NYU Wordpress Theme

Parasitic Android Malware – Loapi

A newly discovered Android Malware called Loapi, which has been dubbed the “jack of all trades” to emphasize its versatility, is among other things, a cryptocurrency miner of the digital currency Monero.

Loapi is distributed through malicious third party applications and most often poses as fake antivirus software. Once installed, it attempts to take control of your phone. A lot of computing power is required to create coins, and devices are essentially hijacked once a user grants permission as part of the application install process. The phone battery will eventually begin to overheat and expand, popping out the phone’s internal components. Additionally this malware has been shown to subscribe to paid services, display an unending series of ads, and participate in distributed denial of service attacks via text messaging. Loapi also sends prompts to the user seeking assignment of administrator privileges. Once these privileges are granted, it then becomes difficult for users to to install security applications.

While not fool-proof, the best recommendation continues to be that users of both Android and Apple devices should only install applications from reliable sources, such as Google Play or Apple’s App Store. If you suspect your device has become infected, we recommend that you shut your phone down immediately, consult with your device manufacturer, and restore following a wipe of your device.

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WordPress – Large Scale Brute Force Attacks Targeting Administrator Accounts

Wordfence (WordPress Security plugin developer) has detected large scale brute force attacks targeting WordPress website administrator accounts using weak, default or compromised credentials. These attacks are profit-motivated and attempt to compromise administrator login credentials to gain access to sites and embed malware designed to mine the cryptocurrency Monero to generate profit for the malicious actor(s).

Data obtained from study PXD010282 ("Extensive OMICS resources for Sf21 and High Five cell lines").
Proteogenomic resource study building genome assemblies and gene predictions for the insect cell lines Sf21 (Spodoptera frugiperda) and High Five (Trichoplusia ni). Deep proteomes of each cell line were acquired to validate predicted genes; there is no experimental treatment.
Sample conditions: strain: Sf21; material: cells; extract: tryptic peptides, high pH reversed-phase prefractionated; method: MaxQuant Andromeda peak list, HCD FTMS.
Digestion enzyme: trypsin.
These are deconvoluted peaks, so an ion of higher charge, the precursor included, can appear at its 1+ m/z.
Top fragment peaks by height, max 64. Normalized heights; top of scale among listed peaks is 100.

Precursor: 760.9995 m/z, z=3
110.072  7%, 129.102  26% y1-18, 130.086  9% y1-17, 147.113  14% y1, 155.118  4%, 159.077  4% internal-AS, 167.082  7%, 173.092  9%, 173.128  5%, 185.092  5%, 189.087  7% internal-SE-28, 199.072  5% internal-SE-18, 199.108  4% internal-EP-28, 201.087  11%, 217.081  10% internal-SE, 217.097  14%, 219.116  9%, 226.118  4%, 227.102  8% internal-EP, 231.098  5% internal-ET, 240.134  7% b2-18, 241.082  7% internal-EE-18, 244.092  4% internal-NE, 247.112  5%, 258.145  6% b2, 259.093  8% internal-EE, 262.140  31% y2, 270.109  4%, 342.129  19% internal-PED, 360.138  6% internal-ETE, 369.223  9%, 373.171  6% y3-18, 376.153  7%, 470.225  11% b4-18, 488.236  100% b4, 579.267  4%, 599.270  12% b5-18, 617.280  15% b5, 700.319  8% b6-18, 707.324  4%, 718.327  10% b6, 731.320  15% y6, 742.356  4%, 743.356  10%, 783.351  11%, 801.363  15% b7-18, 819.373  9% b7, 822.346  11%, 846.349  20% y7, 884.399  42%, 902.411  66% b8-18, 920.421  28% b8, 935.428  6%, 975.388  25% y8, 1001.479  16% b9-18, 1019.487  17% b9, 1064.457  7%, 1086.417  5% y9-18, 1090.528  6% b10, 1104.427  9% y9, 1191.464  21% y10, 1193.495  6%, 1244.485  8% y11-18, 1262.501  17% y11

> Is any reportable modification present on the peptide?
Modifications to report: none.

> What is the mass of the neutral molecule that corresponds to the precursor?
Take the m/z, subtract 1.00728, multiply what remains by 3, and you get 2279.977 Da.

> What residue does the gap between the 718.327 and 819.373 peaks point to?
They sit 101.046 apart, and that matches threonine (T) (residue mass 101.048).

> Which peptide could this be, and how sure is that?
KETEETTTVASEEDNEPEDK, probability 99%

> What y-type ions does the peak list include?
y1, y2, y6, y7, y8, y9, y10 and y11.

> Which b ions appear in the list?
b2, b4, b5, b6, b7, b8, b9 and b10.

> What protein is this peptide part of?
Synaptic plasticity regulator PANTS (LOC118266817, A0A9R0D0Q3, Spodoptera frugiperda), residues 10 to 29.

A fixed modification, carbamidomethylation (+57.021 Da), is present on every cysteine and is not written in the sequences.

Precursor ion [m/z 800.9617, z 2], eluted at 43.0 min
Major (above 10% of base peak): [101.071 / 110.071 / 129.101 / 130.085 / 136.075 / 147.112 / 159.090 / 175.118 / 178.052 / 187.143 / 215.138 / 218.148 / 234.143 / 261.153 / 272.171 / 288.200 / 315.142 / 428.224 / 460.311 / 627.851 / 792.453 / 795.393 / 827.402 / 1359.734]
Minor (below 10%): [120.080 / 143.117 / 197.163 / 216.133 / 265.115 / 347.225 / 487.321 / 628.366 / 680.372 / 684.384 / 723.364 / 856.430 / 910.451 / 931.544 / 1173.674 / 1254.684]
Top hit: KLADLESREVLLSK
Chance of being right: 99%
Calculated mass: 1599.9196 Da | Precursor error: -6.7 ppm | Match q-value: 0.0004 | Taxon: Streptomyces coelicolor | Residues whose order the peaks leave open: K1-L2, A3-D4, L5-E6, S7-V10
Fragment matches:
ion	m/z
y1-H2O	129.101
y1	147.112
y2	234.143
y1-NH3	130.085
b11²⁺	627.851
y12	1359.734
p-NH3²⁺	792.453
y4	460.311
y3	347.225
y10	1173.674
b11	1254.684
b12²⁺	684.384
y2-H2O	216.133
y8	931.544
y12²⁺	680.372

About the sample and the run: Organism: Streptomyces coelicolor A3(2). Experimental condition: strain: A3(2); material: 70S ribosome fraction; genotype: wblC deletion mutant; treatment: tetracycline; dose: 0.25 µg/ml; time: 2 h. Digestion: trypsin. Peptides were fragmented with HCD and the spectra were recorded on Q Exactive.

Please note that if you are using wp.nyu.edu, you are protected by your unique NYU NetId login credentials and further protected by NYU Multi-Factor Authentication.  If you support web servers where clients perform their own WP installs, please make sure that they receive this notification.

For more information and recommendations, please see:

LinkedIn phishing targeting students

Phishing can come in many guises. People are familiar with emails that ask them to “confirm their details immediately” and know not to click on them. Just as common, though, are social engineering attacks that come through social media, such as Facebook and Twitter. In this case, a community member has reported an event targeting NYU students and alumni via LinkedIn messaging.  Note the initial message which uses urgency and a sort of threat to entice people to click on the link:

(linkedin messaging screen) Seems you have some haters on the NYU Community here is the article (fraudulent tinyURL link)

The link uses a URL shortener to further hide the real destination. If the person does click, they would be taken to a fake Login page , where the URL doesn’t belong to nyu.edu, and the page itself is somewhat suspect. In other cases, the URL may contain “nyu.edu” as part of the address but not the site where the page is hosted, for example: http://www.IamAcrook.com/nyu.edu

page which emulated NYU Login in order to trick people into giving away NYU username and password.


So, remember to be careful of unsolicited messages, whatever platform you get them on.